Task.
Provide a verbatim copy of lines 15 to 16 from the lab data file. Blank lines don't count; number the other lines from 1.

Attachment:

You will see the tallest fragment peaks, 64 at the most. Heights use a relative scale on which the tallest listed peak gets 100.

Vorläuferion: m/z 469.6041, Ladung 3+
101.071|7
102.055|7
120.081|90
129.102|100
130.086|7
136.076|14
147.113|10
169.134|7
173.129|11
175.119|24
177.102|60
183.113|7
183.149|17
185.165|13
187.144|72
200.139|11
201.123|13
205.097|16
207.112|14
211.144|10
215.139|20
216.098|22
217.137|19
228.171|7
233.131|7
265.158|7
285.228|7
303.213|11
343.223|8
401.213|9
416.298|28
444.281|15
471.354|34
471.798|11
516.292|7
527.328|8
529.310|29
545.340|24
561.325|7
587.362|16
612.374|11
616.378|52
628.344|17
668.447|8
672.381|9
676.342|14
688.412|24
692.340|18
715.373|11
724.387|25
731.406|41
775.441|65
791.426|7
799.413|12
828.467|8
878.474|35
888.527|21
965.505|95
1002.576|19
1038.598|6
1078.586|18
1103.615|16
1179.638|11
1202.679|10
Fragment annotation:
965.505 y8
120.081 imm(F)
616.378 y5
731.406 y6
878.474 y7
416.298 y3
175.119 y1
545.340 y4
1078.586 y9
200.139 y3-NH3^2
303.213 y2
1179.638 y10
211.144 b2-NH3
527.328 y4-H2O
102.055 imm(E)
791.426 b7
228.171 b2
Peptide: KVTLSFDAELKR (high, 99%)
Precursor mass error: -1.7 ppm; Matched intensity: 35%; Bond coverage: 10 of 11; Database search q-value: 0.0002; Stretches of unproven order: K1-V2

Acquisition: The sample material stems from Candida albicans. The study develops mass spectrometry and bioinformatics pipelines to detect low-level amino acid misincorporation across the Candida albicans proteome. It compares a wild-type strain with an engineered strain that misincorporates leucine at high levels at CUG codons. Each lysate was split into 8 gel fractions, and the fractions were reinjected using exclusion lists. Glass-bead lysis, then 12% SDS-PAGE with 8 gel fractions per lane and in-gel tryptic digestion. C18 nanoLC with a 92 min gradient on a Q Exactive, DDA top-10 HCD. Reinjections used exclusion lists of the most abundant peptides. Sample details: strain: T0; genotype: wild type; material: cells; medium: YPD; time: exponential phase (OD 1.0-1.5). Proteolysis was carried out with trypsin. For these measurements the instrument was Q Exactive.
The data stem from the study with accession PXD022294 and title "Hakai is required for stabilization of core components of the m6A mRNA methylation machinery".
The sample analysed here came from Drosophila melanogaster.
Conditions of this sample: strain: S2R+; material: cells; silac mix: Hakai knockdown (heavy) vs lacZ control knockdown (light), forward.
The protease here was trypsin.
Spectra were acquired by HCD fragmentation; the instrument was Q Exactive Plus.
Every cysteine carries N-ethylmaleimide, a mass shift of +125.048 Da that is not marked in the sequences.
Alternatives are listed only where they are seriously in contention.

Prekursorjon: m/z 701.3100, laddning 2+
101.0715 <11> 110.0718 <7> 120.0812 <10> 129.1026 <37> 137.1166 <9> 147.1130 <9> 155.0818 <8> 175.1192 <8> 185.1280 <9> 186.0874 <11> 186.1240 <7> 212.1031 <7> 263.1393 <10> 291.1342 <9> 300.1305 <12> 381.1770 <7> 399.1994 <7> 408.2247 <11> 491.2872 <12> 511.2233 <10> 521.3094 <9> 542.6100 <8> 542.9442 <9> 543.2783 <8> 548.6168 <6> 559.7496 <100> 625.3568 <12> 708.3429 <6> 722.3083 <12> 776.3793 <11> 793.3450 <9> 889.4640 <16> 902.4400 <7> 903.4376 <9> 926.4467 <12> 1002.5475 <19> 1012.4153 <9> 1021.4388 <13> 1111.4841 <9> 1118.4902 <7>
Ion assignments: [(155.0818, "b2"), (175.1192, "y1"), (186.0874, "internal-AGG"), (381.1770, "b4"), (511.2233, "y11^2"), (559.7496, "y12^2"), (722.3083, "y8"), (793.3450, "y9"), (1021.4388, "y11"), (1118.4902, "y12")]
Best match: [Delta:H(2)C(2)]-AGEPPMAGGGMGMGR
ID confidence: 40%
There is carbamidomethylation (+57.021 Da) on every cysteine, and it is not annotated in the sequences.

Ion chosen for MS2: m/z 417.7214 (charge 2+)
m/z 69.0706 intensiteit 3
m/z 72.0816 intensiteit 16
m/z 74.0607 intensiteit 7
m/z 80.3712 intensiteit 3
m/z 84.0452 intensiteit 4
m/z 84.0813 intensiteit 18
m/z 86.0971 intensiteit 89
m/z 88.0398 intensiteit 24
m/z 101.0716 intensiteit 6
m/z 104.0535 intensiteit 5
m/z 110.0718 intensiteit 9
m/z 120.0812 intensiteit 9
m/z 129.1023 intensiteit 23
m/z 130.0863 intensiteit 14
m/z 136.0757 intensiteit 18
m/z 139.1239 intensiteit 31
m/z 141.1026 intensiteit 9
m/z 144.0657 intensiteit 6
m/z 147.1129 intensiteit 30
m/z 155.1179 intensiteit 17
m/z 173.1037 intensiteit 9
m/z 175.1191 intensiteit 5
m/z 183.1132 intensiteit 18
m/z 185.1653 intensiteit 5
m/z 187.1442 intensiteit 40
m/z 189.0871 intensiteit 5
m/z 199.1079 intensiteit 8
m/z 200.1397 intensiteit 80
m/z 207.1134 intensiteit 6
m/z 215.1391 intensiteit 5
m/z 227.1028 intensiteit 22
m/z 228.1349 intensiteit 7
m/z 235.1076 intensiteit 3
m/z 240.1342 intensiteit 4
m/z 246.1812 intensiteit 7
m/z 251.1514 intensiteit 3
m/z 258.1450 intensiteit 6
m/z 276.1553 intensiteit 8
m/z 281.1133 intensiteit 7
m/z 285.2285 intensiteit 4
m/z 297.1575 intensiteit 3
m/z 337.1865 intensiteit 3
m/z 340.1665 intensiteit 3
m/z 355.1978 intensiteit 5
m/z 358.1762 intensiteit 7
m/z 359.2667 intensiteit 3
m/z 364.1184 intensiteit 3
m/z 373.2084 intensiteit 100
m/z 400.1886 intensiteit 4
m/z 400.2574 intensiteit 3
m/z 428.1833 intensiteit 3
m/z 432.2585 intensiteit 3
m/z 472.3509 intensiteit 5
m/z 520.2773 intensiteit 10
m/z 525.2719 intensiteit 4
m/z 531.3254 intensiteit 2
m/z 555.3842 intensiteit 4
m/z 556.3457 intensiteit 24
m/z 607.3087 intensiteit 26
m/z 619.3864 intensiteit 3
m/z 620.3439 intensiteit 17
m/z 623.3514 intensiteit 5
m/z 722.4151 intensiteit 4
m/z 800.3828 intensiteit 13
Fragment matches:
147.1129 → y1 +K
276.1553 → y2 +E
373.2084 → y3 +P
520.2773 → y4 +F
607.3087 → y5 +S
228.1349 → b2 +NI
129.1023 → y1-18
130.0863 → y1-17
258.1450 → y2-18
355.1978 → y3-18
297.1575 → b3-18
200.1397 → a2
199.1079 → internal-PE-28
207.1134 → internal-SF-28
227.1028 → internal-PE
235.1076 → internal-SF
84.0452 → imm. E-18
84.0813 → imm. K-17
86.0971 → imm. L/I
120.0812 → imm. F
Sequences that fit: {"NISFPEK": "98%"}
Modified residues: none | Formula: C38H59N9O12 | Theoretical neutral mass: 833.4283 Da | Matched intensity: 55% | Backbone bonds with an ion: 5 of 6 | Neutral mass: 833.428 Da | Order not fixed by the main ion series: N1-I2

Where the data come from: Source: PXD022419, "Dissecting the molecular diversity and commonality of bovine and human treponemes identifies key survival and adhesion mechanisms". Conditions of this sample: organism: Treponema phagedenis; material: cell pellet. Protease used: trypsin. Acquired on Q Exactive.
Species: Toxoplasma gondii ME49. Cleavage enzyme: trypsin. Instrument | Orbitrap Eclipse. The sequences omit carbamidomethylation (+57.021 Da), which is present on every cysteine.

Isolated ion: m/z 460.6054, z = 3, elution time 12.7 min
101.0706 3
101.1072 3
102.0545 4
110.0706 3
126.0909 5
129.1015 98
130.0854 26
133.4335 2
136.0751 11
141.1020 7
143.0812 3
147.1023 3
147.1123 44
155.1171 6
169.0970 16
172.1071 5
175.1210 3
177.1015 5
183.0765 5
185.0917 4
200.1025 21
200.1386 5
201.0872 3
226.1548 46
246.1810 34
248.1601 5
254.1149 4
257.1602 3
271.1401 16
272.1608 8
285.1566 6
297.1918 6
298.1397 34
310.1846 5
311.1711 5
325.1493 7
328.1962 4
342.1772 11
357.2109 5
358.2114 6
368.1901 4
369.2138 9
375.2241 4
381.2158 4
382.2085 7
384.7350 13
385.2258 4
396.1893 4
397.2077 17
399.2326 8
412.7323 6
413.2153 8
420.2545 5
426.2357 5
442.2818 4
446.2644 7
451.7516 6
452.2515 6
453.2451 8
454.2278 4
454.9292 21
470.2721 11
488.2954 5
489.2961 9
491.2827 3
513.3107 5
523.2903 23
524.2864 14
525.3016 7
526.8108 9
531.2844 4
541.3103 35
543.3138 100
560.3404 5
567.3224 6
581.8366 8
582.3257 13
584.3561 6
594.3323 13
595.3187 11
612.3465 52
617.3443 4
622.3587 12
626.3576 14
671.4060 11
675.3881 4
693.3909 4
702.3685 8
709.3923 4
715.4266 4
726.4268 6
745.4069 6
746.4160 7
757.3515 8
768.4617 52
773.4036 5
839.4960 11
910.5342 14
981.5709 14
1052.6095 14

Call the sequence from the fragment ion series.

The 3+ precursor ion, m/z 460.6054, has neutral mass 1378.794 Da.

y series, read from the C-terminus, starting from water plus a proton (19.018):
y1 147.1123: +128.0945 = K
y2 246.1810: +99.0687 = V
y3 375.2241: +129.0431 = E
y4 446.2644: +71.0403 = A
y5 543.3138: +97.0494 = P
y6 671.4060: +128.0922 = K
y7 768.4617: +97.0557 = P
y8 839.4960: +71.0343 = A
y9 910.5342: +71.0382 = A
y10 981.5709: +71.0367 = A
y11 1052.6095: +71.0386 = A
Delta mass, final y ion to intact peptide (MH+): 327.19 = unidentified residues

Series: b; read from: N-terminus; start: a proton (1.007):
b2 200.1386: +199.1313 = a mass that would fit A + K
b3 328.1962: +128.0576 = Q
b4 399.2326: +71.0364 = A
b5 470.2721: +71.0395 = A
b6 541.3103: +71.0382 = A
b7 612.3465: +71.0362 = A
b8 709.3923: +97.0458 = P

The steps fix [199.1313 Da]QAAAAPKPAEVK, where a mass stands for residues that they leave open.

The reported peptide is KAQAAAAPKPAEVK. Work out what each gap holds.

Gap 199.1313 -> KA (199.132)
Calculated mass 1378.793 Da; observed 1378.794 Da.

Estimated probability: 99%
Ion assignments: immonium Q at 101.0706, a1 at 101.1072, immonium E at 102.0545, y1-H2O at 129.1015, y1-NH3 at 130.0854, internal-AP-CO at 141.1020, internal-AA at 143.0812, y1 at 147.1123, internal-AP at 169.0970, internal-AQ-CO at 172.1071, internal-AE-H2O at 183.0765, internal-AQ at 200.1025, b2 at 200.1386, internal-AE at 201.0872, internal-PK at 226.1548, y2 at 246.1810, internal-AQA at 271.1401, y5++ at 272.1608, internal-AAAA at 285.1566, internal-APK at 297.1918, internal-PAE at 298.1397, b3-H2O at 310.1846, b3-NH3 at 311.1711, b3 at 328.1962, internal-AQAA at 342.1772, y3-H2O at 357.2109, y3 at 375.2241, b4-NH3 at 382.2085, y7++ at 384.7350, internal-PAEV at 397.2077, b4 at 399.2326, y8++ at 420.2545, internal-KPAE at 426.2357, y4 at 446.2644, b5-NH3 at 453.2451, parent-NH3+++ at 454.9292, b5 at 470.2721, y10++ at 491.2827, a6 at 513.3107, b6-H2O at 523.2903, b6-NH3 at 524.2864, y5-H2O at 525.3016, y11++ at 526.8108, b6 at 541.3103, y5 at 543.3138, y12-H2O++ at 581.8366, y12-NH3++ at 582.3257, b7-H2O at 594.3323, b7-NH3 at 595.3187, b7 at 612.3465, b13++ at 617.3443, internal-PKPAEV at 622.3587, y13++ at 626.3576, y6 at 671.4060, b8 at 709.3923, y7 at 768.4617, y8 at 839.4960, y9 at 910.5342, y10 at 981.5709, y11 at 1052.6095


183.149|17
185.165|13